The Charity Commission has issued an alert to charities reminding them of the need to immediately report serious incidents, as the regulator feels such situations are currently under reported.
If trustees fail to act responsibly in relation to an incident, including failing to report, or not reporting promptly when the incident occurred, the commission said it may consider this to be mismanagement and take regulatory action
North West Air Ambulance is increasing the capability of its employees with support from training firm Clearer Thoughts and the Skills for Growth Bank
The Treasury is seeking views on what the public would like to see in this year’s Autumn Statement. In a notice today, Treasury invited charities, businesses, and members of the public to submit views on the statement, which is set to be delivered on 03 December
Youth leadership charity Changemakers has merged into the Foyer Federation from today. Announcing the merger, Foyer Federation said the relationship between the two charities has strengthened since they first collaborated in 2009
The Charity Commission has opened a statutory inquiry into Aid and Peace Trust amid “growing concerns” about the management of the charity and the on-going risks to charitable funds
New research from the Association of Chief Executives of Voluntary Organisations highlights that the Government is failing charities and social enterprises who aim to expand, and that social organisations must themselves change if they are to deliver more public services
The Rotherham report indicates the depth of pain and abuse that children and young people have experienced and the challenge faced by professionals to recognise and tackle child sexual exploitation (CSE) says The Ann Craft Trust (ACT)
The Charity Commission has opened a statutory inquiry into Ummah Welfare Foundation, registered charity number 1150190. The charity has objects to relieve poverty and sickness and advance education throughout the world by the provision of services
UK businesses and individuals who are solving social problems will be celebrated in October at the first-ever Social Investment Awards, backed by the Cabinet Office and RBS
Politicians from all parties should pledge to turn around the nation’s most deprived social housing estates within the next decade, says a leading think-tank. In a new report, The Estate We’re In, leading think tank Policy Exchange argues that the condition of many of Britain’s social housing estates is nothing short of a national embarrassment. The paper says that the results of decades of neglect and ghettoization have led to acute social problems that are entrenched and generational including: lone parents with low educational attainment and poor parenting skills; child neglect and domestic violence; low levels of employment; and the rise of gang warfare and knife crime.
Tributes and messages have been pouring in for Stephen Lloyd, much loved and respected former Senior Partner at Bates Wells Braithwaite, who has died following a boating accident on holiday in Wales this week. Friends, colleagues, clients and those who simply admired his work, benefited from his advice or perhaps heard him speak at one of his many public engagements have been praising Stephen’s expertise, dynamism, creative intellect, wisdom, leadership, sense of fun and commitment to good causes. Stephen headed BWB’s charity and social enterprise department for many years before becoming senior partner.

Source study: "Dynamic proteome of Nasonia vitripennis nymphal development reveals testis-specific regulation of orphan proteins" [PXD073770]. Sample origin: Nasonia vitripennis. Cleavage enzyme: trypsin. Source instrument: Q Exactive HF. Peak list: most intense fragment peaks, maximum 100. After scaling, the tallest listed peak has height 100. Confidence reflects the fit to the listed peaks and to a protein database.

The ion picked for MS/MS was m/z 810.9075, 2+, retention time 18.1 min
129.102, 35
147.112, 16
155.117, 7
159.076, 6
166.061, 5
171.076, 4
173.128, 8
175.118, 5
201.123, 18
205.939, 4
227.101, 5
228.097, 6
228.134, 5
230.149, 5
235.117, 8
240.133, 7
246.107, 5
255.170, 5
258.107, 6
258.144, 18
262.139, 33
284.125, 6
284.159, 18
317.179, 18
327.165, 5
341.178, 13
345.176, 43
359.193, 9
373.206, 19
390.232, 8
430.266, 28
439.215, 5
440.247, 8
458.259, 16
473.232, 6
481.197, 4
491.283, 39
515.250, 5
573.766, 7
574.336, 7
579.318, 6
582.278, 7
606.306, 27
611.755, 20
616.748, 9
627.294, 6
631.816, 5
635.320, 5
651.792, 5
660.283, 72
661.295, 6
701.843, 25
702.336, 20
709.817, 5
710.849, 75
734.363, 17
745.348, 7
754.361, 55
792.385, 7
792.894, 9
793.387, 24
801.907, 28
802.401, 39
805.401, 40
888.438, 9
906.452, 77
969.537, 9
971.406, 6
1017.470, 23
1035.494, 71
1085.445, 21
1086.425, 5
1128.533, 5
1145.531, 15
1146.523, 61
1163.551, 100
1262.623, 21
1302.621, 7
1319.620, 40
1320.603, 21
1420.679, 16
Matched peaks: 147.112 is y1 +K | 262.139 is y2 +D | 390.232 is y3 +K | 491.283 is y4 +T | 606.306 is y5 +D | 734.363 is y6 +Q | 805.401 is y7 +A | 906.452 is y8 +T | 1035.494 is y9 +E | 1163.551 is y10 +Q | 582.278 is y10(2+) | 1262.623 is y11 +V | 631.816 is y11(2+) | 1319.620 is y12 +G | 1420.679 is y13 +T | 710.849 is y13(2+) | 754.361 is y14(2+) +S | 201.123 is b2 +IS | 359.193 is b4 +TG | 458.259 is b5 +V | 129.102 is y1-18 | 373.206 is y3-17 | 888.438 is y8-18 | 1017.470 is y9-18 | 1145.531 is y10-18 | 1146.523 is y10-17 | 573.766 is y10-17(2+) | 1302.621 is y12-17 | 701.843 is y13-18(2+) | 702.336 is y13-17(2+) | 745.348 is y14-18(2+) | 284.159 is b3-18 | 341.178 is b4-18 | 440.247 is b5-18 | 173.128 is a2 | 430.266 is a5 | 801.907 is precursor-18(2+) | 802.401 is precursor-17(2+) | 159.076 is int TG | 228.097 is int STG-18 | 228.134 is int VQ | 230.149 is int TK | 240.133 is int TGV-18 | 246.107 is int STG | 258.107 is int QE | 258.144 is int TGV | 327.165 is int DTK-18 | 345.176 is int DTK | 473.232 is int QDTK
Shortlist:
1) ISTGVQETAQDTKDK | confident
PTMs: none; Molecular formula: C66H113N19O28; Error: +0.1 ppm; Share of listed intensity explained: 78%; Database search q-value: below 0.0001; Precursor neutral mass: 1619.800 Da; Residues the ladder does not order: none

Sector leadership groups, at both national and local levels, have failed to protect voluntary services groups and their users and communities from the damaging changes of the last decade. This is the broad conclusion of two Inquiry reports released today. The position and role of national infrastructure bodies concerning the cuts to and privatisation of public services. The first report looks at the record of six national infrastructure organisations (ACEVO, NAVCA, NCVO, Locality, Clinks and Homeless Link) and the positions they have taken in relation to cuts and the privatisation of public services.
The Chancellor of the Exchequer George Osborne today confirmed the list of uniformed youth groups to benefit from the £10 million Uniformed Youth Social Action Fund. The winners have been announced following a competitive grant process that aims to increase by 15,000 the number of places available for young people to join uniformed youth groups across the UK. This project is being funded from LIBOR fines pot which has been raised from banks for misdemeanours and attempted manipulation of financial markets.
Trustees came under the spotlight last year because of their reluctance to defend
the salaries of their chief executives. The sector has since offered trustees opportunities to learn from the experience. It is an opportunity they must take, argues Andrew Holt
Tris Lumley takes the reader on an in-depth journey analysing impact
leadership, arguing that impact starts with leadership
Andrew Holt searches through the maze that is the Big Society for meaning
Contrasting sector evidence suggests the fundraising environment is tougher than it has ever been while other data suggests it is indeed tough but equally ripe with opportunity. Hugh Wilson unravels the debate
Impact measurement is the current sector zeitgeist. Hugh Wilson finds charities embracing it to keep funders happy and arguments over the measurement of data, but ultimately, the benefits of good impact measurement are significant and the idea is here to stay
What is the role of charities? Are they unique? Or do charities increasingly ape what other organisations can do just as well? Hugh Wilson investigates
With morale in the sector at its lowest ebb, Duncan Jefferies asks what makes an effective leader and how charities can attract and develop the best management talent in the current environment